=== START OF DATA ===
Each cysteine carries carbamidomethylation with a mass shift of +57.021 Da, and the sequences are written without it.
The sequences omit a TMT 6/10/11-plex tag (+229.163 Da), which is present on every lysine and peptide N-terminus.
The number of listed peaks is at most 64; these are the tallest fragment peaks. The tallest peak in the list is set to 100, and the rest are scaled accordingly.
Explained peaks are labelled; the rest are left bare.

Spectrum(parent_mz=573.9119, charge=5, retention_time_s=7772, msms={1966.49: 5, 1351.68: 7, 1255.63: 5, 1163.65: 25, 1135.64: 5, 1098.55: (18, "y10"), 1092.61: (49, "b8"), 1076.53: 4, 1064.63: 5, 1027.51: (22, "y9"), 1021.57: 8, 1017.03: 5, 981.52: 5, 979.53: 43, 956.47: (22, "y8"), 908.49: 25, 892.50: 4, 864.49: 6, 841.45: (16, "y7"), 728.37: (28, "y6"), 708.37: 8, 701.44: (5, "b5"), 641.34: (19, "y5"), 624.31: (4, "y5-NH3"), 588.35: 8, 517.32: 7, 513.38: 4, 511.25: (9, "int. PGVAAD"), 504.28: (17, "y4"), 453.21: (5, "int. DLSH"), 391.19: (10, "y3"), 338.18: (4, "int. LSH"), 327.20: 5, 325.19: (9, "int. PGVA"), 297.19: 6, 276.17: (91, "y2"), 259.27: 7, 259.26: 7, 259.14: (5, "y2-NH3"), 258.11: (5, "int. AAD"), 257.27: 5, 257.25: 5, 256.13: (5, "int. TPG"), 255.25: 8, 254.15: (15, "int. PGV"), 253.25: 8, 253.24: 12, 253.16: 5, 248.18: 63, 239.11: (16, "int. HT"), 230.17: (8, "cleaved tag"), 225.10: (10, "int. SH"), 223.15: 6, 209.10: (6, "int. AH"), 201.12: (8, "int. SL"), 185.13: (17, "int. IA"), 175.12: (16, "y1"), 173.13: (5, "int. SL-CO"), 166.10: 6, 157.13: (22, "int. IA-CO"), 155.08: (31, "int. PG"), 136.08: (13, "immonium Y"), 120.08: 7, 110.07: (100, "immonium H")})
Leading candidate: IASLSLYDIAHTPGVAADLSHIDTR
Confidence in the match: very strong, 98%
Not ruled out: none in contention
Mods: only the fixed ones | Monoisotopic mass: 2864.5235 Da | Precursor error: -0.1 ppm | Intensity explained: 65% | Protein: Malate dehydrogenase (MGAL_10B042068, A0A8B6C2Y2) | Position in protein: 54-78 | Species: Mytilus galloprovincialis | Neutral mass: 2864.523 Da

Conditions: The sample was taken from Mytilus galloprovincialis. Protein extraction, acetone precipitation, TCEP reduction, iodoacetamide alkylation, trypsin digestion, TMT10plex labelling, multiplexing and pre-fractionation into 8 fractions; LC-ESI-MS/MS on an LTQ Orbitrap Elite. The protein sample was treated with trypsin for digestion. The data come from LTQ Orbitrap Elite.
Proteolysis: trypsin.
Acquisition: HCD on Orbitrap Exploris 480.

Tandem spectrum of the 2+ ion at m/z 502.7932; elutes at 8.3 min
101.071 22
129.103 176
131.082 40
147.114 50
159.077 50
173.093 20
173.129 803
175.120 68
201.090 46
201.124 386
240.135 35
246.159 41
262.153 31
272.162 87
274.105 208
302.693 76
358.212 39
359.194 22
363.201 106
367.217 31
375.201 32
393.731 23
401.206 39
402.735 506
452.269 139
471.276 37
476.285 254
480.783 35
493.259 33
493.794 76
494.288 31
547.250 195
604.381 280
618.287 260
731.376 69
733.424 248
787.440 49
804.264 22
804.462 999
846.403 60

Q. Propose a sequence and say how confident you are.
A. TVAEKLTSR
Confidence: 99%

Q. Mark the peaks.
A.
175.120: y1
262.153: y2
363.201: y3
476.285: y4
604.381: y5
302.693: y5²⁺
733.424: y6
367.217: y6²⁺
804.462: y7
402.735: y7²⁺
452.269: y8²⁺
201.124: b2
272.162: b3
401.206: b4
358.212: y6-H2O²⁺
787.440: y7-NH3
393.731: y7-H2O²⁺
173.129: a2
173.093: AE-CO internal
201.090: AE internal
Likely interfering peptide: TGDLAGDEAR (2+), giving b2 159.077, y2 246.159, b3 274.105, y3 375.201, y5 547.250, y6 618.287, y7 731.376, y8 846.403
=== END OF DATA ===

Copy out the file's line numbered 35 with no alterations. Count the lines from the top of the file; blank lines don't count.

393.731 23